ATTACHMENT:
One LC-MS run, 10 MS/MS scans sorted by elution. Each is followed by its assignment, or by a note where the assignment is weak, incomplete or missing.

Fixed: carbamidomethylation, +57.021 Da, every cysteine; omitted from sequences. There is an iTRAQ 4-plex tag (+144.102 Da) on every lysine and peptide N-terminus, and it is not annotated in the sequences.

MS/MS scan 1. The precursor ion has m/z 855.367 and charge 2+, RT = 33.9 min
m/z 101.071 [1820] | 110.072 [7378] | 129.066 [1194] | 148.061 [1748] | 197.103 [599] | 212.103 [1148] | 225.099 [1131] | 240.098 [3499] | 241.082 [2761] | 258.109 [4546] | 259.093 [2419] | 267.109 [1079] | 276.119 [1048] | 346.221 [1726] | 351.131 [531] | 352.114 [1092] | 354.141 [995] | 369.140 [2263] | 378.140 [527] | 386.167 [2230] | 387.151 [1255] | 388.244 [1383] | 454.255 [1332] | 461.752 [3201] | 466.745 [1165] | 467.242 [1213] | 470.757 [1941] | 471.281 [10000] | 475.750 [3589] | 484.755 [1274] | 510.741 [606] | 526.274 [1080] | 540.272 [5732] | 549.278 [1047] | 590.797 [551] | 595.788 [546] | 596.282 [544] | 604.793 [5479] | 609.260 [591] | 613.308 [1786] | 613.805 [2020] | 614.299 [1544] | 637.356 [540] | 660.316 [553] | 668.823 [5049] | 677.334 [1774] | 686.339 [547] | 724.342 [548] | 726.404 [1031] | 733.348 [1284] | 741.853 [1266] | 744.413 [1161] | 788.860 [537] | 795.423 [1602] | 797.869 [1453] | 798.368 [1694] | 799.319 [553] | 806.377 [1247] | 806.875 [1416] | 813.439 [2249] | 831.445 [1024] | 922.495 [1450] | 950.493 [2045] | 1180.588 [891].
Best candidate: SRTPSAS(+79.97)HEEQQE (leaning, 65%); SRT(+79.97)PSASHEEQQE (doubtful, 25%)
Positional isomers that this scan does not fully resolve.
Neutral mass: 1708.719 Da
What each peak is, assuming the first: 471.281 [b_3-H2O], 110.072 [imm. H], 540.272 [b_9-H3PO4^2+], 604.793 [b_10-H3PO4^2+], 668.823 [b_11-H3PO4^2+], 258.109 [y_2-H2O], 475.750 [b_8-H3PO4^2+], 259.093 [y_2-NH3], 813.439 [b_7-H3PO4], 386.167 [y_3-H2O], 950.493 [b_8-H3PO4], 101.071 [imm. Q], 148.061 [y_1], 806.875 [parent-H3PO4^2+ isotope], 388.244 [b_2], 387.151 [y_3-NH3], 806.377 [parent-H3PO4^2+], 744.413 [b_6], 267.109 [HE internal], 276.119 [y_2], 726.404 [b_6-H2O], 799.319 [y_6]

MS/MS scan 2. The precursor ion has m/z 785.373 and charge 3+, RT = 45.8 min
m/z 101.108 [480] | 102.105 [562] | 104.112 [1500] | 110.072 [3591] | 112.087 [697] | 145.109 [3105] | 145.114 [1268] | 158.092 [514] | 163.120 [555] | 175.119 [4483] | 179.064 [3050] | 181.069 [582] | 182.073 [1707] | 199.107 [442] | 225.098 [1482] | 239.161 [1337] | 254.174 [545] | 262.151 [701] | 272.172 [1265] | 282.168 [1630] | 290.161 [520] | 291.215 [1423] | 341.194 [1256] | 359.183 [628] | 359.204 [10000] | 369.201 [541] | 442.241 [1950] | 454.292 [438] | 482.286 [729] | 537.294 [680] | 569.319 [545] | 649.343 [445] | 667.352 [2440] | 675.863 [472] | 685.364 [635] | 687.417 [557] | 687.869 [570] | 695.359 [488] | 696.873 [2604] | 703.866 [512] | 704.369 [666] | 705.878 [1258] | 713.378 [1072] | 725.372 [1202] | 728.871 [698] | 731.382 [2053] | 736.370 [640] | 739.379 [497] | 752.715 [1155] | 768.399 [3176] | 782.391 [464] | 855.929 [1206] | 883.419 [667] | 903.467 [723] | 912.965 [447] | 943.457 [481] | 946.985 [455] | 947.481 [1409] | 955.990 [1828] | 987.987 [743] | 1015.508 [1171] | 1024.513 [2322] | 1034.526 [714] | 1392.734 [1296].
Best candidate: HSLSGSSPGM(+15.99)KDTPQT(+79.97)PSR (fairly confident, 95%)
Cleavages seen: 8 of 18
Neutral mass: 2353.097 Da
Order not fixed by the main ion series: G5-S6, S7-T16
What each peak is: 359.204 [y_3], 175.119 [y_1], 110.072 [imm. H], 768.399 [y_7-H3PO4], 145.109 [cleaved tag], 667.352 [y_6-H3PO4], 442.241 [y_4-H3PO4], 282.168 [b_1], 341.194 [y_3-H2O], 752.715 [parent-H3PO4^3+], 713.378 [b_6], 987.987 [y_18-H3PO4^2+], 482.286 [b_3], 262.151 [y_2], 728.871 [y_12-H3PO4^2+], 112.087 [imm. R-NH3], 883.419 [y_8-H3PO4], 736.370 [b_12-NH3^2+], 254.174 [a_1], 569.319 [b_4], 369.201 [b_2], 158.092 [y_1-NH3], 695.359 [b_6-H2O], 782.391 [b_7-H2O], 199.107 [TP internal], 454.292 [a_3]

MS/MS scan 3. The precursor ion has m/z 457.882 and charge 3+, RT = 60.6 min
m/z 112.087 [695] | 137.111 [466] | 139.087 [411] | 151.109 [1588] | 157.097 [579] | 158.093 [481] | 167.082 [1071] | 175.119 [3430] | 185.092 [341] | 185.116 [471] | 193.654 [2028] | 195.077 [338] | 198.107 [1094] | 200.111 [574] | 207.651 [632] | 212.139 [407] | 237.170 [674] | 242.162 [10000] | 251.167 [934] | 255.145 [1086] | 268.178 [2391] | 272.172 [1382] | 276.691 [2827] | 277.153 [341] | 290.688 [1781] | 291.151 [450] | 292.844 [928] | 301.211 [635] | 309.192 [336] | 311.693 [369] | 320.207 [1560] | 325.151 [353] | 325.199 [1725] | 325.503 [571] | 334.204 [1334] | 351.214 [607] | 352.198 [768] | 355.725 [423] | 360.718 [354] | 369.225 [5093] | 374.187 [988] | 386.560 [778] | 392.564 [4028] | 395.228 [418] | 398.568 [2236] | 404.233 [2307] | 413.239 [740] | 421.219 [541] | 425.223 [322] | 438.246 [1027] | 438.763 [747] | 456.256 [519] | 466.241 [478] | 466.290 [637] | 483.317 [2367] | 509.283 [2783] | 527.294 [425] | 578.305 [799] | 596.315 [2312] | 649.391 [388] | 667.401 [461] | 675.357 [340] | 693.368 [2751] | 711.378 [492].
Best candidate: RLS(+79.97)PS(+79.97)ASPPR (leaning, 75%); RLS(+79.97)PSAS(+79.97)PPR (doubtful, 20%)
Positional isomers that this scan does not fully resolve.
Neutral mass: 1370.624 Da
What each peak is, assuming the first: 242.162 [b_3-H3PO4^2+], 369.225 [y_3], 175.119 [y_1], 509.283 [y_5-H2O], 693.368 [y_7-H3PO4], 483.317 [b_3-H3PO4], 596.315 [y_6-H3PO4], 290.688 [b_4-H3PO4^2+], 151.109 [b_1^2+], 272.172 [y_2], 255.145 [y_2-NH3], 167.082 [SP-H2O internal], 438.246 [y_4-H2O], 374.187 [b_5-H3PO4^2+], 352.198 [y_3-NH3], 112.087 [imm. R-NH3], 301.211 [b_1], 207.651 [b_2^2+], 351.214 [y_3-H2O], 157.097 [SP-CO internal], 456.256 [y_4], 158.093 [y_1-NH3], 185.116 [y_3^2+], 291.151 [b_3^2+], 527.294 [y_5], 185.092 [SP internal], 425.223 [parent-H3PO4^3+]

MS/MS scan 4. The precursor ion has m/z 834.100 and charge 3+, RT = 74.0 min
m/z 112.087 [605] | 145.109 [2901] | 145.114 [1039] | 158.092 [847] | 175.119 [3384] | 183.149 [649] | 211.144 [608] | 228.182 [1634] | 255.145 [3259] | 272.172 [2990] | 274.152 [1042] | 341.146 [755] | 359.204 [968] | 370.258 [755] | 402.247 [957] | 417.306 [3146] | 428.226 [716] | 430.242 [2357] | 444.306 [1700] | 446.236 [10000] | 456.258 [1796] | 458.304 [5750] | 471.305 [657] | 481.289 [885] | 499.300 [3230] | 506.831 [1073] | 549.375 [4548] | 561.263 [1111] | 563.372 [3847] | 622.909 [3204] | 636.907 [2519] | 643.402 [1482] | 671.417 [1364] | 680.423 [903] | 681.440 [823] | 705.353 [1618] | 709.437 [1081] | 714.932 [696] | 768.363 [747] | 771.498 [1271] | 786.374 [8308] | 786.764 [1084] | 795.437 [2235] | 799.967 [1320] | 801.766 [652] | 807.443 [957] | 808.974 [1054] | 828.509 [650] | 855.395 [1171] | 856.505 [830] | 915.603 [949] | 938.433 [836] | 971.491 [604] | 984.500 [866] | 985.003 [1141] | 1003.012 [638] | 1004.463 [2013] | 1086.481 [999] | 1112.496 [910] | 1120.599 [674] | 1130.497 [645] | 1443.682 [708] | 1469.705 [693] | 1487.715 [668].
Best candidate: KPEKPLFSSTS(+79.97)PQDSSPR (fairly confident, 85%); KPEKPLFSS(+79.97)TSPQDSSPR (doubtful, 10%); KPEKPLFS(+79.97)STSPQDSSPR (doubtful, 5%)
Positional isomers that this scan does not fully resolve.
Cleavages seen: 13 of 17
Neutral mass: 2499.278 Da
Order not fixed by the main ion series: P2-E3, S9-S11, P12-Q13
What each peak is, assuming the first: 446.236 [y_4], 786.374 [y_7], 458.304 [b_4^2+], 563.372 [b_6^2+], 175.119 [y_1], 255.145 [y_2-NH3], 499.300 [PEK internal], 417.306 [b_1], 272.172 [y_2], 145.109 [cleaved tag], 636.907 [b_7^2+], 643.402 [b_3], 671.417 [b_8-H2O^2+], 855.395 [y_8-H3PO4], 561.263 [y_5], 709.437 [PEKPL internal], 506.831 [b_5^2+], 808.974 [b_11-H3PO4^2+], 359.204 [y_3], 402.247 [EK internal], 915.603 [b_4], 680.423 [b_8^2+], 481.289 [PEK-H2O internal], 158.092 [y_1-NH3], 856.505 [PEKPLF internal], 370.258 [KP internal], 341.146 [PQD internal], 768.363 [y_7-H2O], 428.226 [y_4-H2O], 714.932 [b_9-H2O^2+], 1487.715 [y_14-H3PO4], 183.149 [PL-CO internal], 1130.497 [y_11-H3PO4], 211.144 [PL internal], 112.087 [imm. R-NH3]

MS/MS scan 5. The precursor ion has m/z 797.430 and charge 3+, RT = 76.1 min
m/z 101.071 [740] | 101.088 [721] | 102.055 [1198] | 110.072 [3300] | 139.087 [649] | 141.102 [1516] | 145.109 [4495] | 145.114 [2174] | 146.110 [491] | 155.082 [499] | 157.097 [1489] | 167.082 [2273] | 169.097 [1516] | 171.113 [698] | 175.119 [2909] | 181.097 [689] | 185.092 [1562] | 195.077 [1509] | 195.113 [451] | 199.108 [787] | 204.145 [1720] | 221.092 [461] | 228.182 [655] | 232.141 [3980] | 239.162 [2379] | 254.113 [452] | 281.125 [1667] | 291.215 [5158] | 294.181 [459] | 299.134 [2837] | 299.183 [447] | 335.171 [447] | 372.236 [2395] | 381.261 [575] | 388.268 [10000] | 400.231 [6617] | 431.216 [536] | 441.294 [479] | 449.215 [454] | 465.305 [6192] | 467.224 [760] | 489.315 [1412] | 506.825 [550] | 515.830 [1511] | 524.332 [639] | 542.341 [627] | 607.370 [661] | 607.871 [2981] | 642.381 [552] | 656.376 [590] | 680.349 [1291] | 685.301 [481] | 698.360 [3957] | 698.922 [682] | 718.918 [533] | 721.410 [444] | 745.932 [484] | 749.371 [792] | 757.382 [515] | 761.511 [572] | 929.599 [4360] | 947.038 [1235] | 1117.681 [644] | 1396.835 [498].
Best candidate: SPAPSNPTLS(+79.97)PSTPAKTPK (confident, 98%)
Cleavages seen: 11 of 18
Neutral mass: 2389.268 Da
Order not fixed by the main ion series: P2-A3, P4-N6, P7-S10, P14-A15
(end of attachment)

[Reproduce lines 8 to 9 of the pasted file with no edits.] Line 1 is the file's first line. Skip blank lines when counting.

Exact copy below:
What each peak is, assuming the first: 471.281 [b_3-H2O], 110.072 [imm. H], 540.272 [b_9-H3PO4^2+], 604.793 [b_10-H3PO4^2+], 668.823 [b_11-H3PO4^2+], 258.109 [y_2-H2O], 475.750 [b_8-H3PO4^2+], 259.093 [y_2-NH3], 813.439 [b_7-H3PO4], 386.167 [y_3-H2O], 950.493 [b_8-H3PO4], 101.071 [imm. Q], 148.061 [y_1], 806.875 [parent-H3PO4^2+ isotope], 388.244 [b_2], 387.151 [y_3-NH3], 806.377 [parent-H3PO4^2+], 744.413 [b_6], 267.109 [HE internal], 276.119 [y_2], 726.404 [b_6-H2O], 799.319 [y_6]

MS/MS scan 2. The precursor ion has m/z 785.373 and charge 3+, RT = 45.8 min